While top pick Marcus Smith has had his struggles, the Eagles have gotten contributions from some of their rookies.

Jordan Matthews, selected in the second round, has been the most productive. The wide receiver is tied for second on the team with 19 catches, is averaging 9.3 yards per catch, and has two touchdowns. He has played 58 percent of the offensive snaps, mostly out of the slot. "There hasn't been any time where you've been like, 'What is he doing here?' " Kelly said. "He doesn't make many mental busts."

Josh Huff, a third-round pick, was inactive for the first four games as he recovered from a shoulder injury. He expressed frustration that he hadn't played earlier, but he dressed for the first time against the Rams and caught one pass for 4 yards in 10 snaps. He is likely to return kicks Sunday with Chris Polk sidelined.

Jaylen Watkins has yet to play. When he was drafted in the fourth round, the Eagles said he could play cornerback or safety. "I think he's a good corner," defensive coordinator Bill Davis said. "I think he's going to be a real good slot corner."

The Eagles may have their most depth on the defensive line which has meant fifth-round end Taylor Hart has watched the first five games. His two-gap run-stopping skills have been touted by coaches, but Davis said there's more. "He kind of looks like a big offensive lineman, but he's stronger and more athletic than he looks," he said. "He's got a pass rush."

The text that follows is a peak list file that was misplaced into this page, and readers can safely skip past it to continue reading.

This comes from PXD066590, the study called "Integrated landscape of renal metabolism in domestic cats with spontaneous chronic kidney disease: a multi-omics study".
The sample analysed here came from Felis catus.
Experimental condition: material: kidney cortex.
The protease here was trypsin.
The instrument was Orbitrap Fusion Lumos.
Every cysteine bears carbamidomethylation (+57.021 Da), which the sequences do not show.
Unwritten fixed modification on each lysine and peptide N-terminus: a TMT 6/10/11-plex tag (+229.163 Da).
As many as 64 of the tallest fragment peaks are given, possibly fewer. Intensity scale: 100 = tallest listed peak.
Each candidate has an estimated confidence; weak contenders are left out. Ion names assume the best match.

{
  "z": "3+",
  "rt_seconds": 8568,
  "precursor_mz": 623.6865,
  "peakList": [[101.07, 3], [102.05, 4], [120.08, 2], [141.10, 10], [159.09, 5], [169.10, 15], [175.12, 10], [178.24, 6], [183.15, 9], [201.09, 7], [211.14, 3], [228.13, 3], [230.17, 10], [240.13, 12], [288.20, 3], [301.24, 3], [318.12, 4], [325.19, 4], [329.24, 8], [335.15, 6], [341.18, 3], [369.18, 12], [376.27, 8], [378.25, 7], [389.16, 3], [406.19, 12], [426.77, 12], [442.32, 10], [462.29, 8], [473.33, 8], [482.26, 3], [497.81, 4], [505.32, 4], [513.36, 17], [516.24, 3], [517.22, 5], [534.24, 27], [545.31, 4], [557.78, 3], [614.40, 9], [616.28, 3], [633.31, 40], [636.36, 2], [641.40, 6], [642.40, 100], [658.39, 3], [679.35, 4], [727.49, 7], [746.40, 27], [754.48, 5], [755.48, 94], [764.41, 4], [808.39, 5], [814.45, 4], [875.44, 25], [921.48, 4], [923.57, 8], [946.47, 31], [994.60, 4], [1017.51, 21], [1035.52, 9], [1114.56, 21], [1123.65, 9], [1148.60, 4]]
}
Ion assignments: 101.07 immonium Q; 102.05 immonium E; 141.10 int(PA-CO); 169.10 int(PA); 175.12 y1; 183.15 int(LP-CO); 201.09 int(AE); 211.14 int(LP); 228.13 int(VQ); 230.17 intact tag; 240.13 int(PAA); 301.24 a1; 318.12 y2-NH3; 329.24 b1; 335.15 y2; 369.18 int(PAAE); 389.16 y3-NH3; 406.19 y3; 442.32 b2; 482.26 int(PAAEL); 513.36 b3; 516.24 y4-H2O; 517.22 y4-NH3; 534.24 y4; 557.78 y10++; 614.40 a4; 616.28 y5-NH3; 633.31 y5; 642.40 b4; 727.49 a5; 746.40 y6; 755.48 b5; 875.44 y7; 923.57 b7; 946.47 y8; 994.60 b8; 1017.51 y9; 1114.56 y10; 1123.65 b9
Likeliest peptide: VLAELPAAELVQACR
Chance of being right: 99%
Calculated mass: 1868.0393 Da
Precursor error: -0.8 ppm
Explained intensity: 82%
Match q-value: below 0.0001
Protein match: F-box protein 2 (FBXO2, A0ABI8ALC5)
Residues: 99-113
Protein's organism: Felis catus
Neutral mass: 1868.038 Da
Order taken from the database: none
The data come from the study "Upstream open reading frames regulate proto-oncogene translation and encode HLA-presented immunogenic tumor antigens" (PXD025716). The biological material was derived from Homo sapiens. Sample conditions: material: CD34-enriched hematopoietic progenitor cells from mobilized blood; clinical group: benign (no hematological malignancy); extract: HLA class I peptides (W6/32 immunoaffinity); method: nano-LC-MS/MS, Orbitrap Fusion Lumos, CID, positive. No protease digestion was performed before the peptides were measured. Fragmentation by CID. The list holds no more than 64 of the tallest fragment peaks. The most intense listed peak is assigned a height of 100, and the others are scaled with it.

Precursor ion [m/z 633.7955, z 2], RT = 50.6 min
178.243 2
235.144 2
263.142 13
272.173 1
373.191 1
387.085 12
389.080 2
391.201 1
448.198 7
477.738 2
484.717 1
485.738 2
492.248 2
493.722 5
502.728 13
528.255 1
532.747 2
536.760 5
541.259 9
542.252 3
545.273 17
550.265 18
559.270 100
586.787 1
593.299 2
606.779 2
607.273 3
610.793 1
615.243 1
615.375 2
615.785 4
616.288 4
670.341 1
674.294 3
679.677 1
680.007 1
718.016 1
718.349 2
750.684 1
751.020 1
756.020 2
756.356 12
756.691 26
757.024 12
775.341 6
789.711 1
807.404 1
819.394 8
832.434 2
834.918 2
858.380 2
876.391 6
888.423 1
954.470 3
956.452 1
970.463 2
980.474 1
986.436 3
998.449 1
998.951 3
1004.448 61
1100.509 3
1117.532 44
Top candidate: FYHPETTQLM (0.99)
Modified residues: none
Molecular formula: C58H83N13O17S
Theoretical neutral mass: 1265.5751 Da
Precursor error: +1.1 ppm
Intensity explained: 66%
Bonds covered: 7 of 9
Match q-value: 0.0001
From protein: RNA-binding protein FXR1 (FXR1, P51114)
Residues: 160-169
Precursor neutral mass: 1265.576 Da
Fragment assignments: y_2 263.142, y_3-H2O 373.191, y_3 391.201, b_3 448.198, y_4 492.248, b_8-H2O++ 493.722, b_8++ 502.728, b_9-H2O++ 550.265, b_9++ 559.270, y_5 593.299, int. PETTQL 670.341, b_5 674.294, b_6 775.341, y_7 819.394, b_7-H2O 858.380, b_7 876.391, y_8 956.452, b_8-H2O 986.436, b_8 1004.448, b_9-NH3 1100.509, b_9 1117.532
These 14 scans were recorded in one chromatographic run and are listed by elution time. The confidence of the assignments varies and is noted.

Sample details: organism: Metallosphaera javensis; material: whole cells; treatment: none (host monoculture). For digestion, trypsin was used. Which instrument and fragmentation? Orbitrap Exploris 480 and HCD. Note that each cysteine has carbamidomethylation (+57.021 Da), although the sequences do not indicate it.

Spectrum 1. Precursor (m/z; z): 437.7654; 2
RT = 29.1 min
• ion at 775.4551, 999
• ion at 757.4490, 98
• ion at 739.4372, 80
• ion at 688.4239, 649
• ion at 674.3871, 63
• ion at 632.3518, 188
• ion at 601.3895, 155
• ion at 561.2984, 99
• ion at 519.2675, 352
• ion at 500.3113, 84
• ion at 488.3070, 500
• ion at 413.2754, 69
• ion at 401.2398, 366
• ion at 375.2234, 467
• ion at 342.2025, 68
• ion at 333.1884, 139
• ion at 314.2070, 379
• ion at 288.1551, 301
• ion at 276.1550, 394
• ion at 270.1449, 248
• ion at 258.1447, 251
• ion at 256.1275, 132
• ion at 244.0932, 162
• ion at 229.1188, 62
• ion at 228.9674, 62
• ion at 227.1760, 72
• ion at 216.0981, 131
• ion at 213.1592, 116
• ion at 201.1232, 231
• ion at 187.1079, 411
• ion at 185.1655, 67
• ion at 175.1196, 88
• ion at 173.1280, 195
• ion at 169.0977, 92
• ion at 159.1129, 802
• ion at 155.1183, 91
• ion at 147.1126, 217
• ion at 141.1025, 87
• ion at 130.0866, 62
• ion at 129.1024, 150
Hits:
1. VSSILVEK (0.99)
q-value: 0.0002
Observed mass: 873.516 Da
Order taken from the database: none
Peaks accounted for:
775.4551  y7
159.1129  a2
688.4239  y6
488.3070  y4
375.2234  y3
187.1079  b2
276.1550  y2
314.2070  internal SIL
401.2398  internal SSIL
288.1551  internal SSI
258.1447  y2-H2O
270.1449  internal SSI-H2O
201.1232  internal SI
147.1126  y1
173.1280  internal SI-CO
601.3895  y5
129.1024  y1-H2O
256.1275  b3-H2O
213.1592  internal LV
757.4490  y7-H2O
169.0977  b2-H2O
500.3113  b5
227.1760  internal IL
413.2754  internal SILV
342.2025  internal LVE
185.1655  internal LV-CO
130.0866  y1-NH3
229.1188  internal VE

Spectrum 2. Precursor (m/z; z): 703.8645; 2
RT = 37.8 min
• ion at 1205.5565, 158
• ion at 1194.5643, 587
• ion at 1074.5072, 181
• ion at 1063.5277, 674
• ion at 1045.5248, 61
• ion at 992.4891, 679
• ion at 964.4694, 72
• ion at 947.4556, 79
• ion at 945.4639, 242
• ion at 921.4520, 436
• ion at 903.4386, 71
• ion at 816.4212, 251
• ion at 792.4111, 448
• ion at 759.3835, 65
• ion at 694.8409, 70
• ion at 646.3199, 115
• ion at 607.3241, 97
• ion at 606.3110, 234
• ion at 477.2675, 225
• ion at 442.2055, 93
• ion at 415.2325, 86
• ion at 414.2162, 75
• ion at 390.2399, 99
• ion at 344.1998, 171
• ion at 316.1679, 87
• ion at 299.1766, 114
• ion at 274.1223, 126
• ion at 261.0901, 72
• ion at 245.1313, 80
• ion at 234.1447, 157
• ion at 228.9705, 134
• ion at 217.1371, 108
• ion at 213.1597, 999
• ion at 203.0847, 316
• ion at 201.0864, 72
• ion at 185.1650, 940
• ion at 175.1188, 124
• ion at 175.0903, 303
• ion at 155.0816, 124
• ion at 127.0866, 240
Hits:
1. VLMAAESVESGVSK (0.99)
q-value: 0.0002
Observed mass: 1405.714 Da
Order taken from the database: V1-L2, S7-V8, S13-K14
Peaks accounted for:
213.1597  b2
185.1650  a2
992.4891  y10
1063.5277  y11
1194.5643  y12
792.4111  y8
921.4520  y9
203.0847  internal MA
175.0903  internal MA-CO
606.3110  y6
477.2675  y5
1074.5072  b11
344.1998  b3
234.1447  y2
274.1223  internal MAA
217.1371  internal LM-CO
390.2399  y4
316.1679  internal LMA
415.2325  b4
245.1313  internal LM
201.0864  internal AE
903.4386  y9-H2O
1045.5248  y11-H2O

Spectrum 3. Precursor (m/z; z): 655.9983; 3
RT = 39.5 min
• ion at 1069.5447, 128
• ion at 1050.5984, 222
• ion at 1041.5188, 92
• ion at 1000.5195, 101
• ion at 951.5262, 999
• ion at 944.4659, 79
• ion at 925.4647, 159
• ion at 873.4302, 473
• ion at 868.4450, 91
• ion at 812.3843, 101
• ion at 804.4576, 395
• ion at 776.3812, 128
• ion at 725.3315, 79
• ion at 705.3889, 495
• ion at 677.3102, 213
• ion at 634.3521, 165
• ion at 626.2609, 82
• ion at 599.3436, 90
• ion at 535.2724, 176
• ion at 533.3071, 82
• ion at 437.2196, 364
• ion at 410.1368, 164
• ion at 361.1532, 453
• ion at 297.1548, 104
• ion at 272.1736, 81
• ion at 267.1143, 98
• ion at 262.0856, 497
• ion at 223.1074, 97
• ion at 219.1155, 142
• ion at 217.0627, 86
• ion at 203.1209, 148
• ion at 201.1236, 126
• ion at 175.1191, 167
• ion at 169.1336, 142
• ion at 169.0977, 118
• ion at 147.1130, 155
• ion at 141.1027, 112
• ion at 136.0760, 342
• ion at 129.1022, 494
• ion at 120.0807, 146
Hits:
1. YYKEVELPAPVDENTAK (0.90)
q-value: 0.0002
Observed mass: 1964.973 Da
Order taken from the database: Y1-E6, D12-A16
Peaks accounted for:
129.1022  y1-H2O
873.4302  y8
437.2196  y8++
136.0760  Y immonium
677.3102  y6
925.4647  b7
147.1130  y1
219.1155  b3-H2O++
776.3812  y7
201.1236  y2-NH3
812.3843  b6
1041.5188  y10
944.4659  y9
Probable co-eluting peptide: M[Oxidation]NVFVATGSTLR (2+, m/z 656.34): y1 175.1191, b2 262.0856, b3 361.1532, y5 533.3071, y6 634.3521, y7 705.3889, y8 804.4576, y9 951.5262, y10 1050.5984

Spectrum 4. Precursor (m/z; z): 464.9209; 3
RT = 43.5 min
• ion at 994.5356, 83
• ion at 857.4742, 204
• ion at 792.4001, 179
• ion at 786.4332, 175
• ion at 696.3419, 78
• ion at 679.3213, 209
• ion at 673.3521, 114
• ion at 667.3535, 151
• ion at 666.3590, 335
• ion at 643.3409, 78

Aside from Matthews, seventh-round nose tackle Beau Allen has played the most of the draft picks. He's been on the field for 18 percent of the defensive snaps, backing up Bennie Logan. Hehas five tackles overall.

While fifth-round safety Ed Reynolds failed to make the 53-man roster (he's on the practice squad), the Eagles scored with undrafted tight end Trey Burton. He hasn't played yet on offense, but has stood out on special teams and already has blocked a punt.


A weekly Q&A with an Eagle:

1. Q: If you were NFL commissioner what would be the one thing you would change about the league?

A: I would give players access to two complimentary tickets on the road.

2. Q: Who is your celebrity crush?

A: I got a lot. Cameron Diaz, Jennifer Aniston, Jennifer Lawrence. We'll just stick with those three for right now.

3. Q: Who wins a fight between a bear and a shark in five feet of water and why?

A: I'm going to go with the shark. Bears are fast on land, but they're not as graceful in water. I've seen them catch salmon, but I'm going with the shark.

4. Q: Do you think we came from apes?

A: Looking in the mirror, yes.